Portage Base & Whitewood Owners Association is now:

Huron River Chain of Lakes Association

The HRCOLA mission is to preserve,  protect, and enhance the health and safety of our Lakes and the surrounding Watershed for current and future generations. 

In recognition of the fact that PBWOA’s activities now cover the complete Huron River Chain of Lakes from Zukey down to Little Portage, the membership of PBWOA voted at the Annual Meeting in May of 2024 to adopt the name the Huron River Chain of Lakes Association (HRCOLA). Scroll down for more information about the name change.  

Shore Garden Tour with Washtenaw County Shoreline Consultants

About Us

Photo Credit: Scott Dentler

Our Lakes

Photo Credit: Scott Dentler

Fun on Our Lakes

Photo Credit: Heidi Metzger

Make a Difference


Introducing HRCOLA – Huron River Chain of Lakes Association

Over the years the name of our lake association has changed as the focus of its activities has expanded from those that only impacted Portage and Little Portage Lakes to those that impact the complete Huron Chain of Lakes from Zukey to Little Portage.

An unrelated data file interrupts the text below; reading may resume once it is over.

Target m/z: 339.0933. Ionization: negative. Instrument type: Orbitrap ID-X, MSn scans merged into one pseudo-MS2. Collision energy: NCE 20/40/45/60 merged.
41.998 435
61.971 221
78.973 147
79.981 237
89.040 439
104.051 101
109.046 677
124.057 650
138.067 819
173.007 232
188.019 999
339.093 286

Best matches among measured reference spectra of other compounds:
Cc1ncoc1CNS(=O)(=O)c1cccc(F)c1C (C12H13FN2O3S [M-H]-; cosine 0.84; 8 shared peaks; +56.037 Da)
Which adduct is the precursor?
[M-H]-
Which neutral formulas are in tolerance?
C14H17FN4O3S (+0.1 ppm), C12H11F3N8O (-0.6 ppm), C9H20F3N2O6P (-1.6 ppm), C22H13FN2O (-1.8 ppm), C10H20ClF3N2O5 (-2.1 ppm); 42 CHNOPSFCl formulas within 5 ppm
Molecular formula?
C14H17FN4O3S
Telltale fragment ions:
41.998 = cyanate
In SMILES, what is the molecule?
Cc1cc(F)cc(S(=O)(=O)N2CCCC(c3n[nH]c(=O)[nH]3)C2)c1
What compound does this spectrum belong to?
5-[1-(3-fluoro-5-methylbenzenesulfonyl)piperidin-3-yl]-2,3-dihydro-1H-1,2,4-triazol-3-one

In 1964 the name changed from Big and Little Portage Lake Association to the Portage and Base Lakes Association.  In 1973 it changed to Portage and Base Lakes Property Owners Assocation.  In 1988 it was changed to Portage, Base, and Whitewood Owners Association.

Because the activities of the Association now impact the complete chain of lakes from Zukey down to Little Portage, at the annual meeting in May of 2024, the members have agreed to change the name to the Huron River Chain of Lakes Association – HRCOLA.

In case you are wondering, all PBWOA current members are now members of HRCOLA.

2024 Fireworks on Portage and Gallagher Lakes

As they are every year, the Portage Lake Fire Works are scheduled for the first Saturday of July.  The date is Saturday, July 6.  Sunday July 7 is the back up date in case of inclement weather.  The show starts after sunset – usually about 10 pm.

Fireworks on Gallagher Lake are a week later on July 14th.



Naturalizing altered shorelines improves water quality, prevents erosion, enhances habitats and biodiversity, and supports the overall health of inland lake ecosystems resulting in cleaner water for us all to enjoy.  Shoreline gardens, fish sticks, and softening of seawalls help protect our lakes for future generations.



Weed and algae control programs run by Washtenaw County and Hamburg township help to lessen the adverse impacts of invasive species and algal blooms on our lakes.  As directed by a lake scientist and permit by EGLE, they use chemicals and weed harvesting.